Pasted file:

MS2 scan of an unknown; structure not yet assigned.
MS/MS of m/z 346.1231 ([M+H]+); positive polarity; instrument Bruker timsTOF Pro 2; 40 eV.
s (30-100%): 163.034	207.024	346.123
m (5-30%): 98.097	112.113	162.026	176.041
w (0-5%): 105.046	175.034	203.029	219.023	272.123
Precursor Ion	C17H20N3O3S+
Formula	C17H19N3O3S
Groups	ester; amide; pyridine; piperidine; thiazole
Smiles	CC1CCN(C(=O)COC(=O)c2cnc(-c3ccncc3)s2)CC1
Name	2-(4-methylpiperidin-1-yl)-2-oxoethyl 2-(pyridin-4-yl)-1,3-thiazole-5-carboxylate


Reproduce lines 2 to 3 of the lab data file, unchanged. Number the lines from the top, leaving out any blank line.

MS/MS of m/z 346.1231 ([M+H]+); positive polarity; instrument Bruker timsTOF Pro 2; 40 eV.
s (30-100%): 163.034	207.024	346.123